“Property and liability insurance could get cancelled. Non-compliance answers on the Fannie Mae or Freddie Mac condo addendum questionnaire will likely result in lenders unable to sell the mortgage to Fan or Fred, making it more difficult for buyers to buy and for owners to refinance,” Nordlund said.
What happens if the HOA board mandates a special assessment on the existing condo unit owners? What happens if you get tagged with a $50,000 or $100,000 bill? God forbid if you are a senior on a fixed income, and you can’t cough up the funds.
Assessment bills are due in 30 days. Non-judicial foreclosure is allowed or not paying assessments.
Usually, special assessments are put to a vote of the owners. But the condo board can unilaterally hit the owners with an assessment for health and safety emergencies.
Instead of one big bill for each owner, there is a market for HOA financing from bankers.
Let’s say a 20-unit HOA is short $500,000 to repair wood rot and waterproofing, which amounts to $25,000 per unit. Some owners may not have the cash.
The HOA can take out a 10-year amortized note at perhaps 6%.
The monthly payment would be $5,551. If you divide that by 20 owners, the additional assessment comes to $277.55 per unit, on top of the existing HOA dues.
McGuire, the Adams-Stirling law partner, advises condo shoppers to look not just at the unit they’re thinking of buying, but also at the association’s finances. Scrutinize the covenants, conditions and restrictions, the articles of incorporation and the bylaws.
Most importantly, read the annual budget report reserve summary plan. Look for the summary of reserves or the summary of funding reserves.
“If the reserve funding plan is close to zero, that’s bad,” McGuire said. That means the HOA hasn’t been raising HOA dues to set aside a needed reserve.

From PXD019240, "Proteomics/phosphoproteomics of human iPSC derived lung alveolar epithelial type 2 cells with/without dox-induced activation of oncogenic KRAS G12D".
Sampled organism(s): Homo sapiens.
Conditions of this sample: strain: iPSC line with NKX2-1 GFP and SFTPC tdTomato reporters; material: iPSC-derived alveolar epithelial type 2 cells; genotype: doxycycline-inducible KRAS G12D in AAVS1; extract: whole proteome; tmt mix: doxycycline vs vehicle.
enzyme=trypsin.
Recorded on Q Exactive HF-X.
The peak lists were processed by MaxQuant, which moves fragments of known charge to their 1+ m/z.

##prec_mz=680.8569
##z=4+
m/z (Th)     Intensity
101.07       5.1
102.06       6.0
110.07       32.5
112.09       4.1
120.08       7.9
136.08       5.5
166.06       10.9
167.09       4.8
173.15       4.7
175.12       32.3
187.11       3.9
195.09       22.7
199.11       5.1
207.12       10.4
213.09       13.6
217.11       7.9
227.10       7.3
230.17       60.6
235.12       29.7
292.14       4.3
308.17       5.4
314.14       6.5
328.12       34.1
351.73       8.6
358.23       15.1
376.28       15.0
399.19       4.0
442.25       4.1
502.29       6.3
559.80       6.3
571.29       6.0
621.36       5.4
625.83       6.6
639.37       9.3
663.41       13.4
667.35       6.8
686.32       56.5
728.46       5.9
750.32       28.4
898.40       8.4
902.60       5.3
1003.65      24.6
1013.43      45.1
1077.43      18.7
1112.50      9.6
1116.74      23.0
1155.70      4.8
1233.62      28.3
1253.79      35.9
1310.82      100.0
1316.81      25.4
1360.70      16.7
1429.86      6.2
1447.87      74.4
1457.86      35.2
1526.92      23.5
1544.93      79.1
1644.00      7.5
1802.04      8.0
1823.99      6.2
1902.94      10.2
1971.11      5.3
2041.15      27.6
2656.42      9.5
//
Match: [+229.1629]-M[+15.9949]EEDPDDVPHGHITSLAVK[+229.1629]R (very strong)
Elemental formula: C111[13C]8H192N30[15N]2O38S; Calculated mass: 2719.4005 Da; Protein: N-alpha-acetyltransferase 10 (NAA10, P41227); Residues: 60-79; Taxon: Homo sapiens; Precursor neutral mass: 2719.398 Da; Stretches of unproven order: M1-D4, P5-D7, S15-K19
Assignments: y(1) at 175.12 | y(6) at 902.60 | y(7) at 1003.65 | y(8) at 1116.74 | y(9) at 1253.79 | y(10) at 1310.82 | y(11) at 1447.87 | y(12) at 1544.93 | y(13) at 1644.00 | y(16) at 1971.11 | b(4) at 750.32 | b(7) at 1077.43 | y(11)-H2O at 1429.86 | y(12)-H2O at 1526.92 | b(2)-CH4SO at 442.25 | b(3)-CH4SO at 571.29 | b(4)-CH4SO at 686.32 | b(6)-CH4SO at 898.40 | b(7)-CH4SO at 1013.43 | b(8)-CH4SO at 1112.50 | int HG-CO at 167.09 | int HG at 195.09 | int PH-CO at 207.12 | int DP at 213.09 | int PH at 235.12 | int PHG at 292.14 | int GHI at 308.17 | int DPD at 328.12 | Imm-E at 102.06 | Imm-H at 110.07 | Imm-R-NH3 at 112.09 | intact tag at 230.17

Just three in 10 HOAs in the nation have at least 70% or more of the amount needed in their reserve funds, Nordlund said. About an equal number have less than 30% in their reserve.
If you are shopping for a condo, ask your financial expert to look at the reserve study. Hire the best home inspector you can find.
If you own a condo now, and you have heard nothing from your HOA about balcony law required inspection, I’d start asking questions about their plans.
Freddie Mac rate news: The 30-year fixed rate averaged 3.85%, 9 basis points higher than last week. The 15-year fixed rate averaged 3.09%, 8 basis points higher than last week.
The Mortgage Bankers Association reported an 8.5% increase in mortgage application volume from the previous week.
Bottom line: Assuming a borrower gets the average 30-year fixed rate on a conforming $647,200 loan, last year’s payment was $288 less than this week’s payment of $3,034.
What I see: Locally, well-qualified borrowers can get the following fixed-rate mortgages without points: A 30-year FHA at 3.5%, a 15-year conventional at 3.25%, a 30-year conventional at 4%, a 15-year conventional high-balance ($647,201 to $970,800) at 3.875%, a 30-year conventional high-balance at 4.375% and a 30-year purchase jumbo at 3.875 %.
Eye-catcher loan of the week: A 30-year purchase, adjustable jumbo mortgage, locked for the first 10-years with an interest-only payment at 3.375% without points.